Depending on the case, defendants in provider fraud cases may also face charges for health care fraud.
1.6. Prosecution of workers’ comp fraud
Nevada’s workers’ compensation insurance laws are overseen by Nevada’s Department of Business and Industry. Allegations of workers’ comp fraud are prosecuted by the Workers Compensation Unit of the Nevada Attorney General’s Office. Note that the Attorney General prosecutes not only people who allegedly make false insurance claims … but also anyone who aids or conspires with people to make false claims.4
1.7. Federal workers’ comp fraud laws
The U.S. government has its own federal workers’ compensation program called the Federal Employees’ Compensation Act (FECA).5 Similar to Nevada, it is a federal crime to try wrongfully to obtain FECA benefits by intentionally making false statements or concealing material facts.6
2. Defenses to Workers’ Compensation Insurance Fraud in Nevada
Workers’ comp fraud is not a strict liability crime; a person should not be found guilty of it if there is no specific intent to defraud.
There are various ways to fight Nevada charges of workers’ comp insurance fraud. The best strategy depends on the circumstances of the case. The following are the most common defenses:
a) No intent to defraud. A defendant is liable for workers’ comp fraud only if he/she meant to deceive the insurance carrier. Mistakenly overbilling a client or misreporting an employee’s position is not illegal. Even working while receiving workers’ comp benefits is no crime if the person honestly believed he/she was allowed to do both. Lacking fraudulent intent always exempts the defendant from criminal liability for fraud:
Example: Barbara falls from a ladder at her Home Depot job. At the hospital a doctor looking at the wrong X-rays mistakenly informs Barbara that she has a compound fracture and needs to stay off of her leg for four months. Barbara applies for workers’ comp benefits to pay for her four-month leave. The insurance company conducts an internal investigation and finds that in fact Barbara has only a bad sprain that requires far less bed rest. However Barbara should not be convicted of workers’ comp fraud because she honestly and reasonably believed that her injury was more severe than it was. In short, Barbara had no intent to defraud.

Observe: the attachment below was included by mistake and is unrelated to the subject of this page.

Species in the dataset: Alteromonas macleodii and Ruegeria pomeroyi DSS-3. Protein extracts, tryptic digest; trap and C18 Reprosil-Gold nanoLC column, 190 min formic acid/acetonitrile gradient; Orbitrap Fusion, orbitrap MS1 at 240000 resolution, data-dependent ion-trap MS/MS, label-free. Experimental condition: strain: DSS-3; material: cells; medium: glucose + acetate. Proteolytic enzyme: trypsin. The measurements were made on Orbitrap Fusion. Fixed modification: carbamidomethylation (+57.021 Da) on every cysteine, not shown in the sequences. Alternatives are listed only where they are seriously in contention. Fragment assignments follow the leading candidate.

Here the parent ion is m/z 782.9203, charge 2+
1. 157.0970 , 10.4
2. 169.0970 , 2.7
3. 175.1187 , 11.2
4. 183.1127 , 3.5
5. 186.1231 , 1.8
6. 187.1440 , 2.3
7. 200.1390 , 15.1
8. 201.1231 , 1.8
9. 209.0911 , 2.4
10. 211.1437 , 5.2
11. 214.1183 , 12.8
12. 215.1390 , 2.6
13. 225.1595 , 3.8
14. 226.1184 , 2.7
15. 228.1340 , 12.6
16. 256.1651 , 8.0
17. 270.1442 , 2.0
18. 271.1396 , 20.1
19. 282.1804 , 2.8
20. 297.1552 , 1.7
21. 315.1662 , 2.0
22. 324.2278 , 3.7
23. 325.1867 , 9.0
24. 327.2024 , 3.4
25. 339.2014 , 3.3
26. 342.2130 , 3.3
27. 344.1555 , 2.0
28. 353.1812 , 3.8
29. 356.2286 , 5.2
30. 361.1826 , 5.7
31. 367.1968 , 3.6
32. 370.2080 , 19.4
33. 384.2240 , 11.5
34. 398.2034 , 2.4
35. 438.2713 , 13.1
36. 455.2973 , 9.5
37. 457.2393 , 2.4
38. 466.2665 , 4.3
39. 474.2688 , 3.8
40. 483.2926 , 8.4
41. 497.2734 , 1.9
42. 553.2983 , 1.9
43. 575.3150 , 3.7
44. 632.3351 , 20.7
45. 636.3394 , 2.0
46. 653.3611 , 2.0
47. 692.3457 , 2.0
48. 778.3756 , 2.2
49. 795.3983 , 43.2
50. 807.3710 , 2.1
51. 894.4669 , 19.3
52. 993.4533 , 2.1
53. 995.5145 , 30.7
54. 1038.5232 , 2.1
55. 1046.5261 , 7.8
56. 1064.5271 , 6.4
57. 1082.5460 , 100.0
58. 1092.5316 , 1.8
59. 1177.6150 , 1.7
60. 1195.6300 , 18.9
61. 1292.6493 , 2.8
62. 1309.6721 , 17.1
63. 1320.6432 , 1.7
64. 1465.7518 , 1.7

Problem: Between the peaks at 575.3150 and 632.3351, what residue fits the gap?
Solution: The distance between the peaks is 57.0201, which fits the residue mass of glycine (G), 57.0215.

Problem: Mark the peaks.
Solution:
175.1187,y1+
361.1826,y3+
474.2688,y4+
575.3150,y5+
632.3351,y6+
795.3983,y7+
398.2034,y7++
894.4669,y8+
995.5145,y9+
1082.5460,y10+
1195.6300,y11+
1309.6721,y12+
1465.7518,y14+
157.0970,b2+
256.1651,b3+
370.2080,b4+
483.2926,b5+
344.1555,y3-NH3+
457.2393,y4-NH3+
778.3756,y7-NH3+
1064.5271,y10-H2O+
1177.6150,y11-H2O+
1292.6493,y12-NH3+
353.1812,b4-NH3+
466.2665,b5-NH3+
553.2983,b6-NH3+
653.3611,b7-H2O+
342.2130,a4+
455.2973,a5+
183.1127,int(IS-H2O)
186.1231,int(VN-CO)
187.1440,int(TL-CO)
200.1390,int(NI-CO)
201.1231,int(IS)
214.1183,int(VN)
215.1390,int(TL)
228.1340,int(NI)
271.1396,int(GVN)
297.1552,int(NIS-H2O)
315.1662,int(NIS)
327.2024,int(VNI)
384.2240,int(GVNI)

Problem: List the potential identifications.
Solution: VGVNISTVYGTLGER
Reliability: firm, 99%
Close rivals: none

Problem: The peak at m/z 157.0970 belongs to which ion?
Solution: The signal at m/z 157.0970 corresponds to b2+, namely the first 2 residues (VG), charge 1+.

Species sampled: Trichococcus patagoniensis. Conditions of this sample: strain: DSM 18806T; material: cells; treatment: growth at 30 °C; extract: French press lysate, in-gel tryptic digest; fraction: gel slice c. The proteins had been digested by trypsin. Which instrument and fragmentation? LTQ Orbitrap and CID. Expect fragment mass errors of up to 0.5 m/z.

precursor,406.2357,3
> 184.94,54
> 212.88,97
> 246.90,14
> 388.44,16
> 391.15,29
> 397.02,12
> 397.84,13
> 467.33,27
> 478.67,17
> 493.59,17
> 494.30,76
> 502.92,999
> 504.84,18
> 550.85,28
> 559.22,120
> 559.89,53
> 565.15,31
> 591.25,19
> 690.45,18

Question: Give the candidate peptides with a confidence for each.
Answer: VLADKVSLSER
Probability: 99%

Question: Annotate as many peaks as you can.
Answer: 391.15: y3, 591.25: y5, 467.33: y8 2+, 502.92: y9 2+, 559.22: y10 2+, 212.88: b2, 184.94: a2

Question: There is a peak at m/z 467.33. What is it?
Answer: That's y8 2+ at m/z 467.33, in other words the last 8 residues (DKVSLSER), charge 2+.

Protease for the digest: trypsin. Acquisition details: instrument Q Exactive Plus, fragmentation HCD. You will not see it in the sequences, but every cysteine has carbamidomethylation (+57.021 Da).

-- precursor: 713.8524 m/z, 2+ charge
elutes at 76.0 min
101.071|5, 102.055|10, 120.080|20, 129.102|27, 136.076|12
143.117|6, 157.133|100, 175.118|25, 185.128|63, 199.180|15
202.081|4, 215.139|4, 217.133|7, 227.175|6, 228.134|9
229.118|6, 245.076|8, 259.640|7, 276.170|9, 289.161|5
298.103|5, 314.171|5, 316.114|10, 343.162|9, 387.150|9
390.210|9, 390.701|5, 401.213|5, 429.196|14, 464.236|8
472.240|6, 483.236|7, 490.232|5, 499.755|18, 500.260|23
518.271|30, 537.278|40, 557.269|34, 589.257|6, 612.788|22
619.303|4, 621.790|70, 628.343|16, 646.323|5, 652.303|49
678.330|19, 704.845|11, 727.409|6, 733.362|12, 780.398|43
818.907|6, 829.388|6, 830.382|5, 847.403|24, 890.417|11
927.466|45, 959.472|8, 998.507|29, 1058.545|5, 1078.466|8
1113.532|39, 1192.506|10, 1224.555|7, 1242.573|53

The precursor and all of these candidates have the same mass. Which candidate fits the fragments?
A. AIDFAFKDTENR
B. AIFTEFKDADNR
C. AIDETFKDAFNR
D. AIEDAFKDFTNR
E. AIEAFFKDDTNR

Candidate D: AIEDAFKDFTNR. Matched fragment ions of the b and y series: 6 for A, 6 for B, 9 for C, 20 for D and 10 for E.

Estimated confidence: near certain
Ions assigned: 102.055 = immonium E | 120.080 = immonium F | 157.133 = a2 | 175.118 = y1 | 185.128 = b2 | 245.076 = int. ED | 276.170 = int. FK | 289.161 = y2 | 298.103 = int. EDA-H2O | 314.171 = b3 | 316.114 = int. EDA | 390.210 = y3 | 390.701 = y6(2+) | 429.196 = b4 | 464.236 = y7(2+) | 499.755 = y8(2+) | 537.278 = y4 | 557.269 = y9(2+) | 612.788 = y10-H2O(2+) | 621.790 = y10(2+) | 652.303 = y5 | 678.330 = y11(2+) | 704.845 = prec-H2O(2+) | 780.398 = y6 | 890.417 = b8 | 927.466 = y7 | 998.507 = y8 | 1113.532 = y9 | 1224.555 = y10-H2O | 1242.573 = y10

b) False accusations. Every workers’ comp claim passes through several parties: the worker, the employer, a physician, the insurance company, and many of their office staff. Therefore it may be difficult for police to determine which person(s) perpetrated the fraud: If one person in an office perpetrated a fraud, the police may presume others in the office are “guilty by association.” And sometimes the defendant may be falsely accused by the person who actually committed the fraud in an effort to save him/herself. As long as the D.A. cannot prove beyond a reasonable doubt that the defendant perpetrated the fraud, the workers’ comp charges should be dropped.
c) Police misconduct. Workers’ comp fraud cases involve extensive police investigations. If the police fail to follow proper search warrant procedures, then the defense attorney can file with the court a motion to suppress evidence. This motion explains to the court why the police search was unlawful, and it asks the court to overlook any incriminating evidence found from the illegal police search. If the court grants the motion to suppress, the D.A. may then be forced to dismiss the charges for lack of evidence.
3. Penalties for Workers’ Compensation Insurance Fraud in Nevada
Workers’ comp fraud carries not only prison and fines, it may cost the defendant his/her professional license and livelihood.
3.1. Nevada penalties
Most Nevada charges for workers’ comp fraud are prosecuted as category D felonies. The punishment includes:
- 1 – 4 years in Nevada State Prison, and
- maybe $5,000 in fines, and
- victim restitution in Nevada, including possible repayment of benefits
In addition, the defendant may have his/her professional licenses suspended and revoked. The defendant may also be ineligible to receive future workers’ comp benefits.7
3.2. Federal penalties
The sentence for deliberately trying to defraud FECA is up to 5 years in federal prison and/or up to $10,000 in fines. The defendant will also lose payments for medical expenses, lost wages, and other benefits under FECA.8
Accused of “workers’ comp fraud” in Nevada? Call a lawyer…
If you have been arrested for “workers’ compensation insurance fraud” in Nevada, call our Las Vegas criminal defense lawyers for a meeting to discuss your options. We may be able to keep you out of jail and have your charges dismissed or reduced.
We represent clients throughout Nevada, including Las Vegas, Henderson, Washoe County, Reno, Clark County, Carson City, Laughlin, Mesquite, Bunkerville, Moapa, Elko, Pahrump, Searchlight and Tonopah.
Return to our main page on Nevada fraud crimes.
In California? See our page on California Workers’ Comp Fraud Law.
- NRS 686A.2815 “Insurance fraud” defined. “Insurance fraud” means knowingly and willfully: